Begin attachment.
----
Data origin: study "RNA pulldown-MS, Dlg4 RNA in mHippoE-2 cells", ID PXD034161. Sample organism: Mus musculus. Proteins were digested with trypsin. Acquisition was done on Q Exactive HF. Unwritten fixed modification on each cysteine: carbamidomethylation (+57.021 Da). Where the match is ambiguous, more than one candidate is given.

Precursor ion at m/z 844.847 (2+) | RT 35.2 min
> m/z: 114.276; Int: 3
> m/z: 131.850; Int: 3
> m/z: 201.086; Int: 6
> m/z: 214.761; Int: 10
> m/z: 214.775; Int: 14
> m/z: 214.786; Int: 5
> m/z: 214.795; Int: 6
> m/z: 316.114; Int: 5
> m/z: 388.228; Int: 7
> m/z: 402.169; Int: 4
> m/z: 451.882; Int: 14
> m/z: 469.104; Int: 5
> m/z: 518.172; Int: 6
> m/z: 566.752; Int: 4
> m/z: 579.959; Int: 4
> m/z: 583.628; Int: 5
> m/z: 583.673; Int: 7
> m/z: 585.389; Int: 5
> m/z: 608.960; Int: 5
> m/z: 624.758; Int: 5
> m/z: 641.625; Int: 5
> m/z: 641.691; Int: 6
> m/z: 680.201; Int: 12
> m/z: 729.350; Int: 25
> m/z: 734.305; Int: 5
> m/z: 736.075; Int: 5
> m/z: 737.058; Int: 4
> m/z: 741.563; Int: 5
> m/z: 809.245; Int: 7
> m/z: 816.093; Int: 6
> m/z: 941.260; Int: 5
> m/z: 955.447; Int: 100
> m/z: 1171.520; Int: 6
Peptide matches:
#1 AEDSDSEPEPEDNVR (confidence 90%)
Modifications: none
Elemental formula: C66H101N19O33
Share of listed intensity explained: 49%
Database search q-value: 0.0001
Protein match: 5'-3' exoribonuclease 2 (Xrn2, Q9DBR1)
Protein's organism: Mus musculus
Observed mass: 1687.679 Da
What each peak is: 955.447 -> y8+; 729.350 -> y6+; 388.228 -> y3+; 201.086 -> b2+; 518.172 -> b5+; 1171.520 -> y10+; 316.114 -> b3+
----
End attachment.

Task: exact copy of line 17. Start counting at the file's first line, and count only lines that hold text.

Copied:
> m/z: 579.959; Int: 4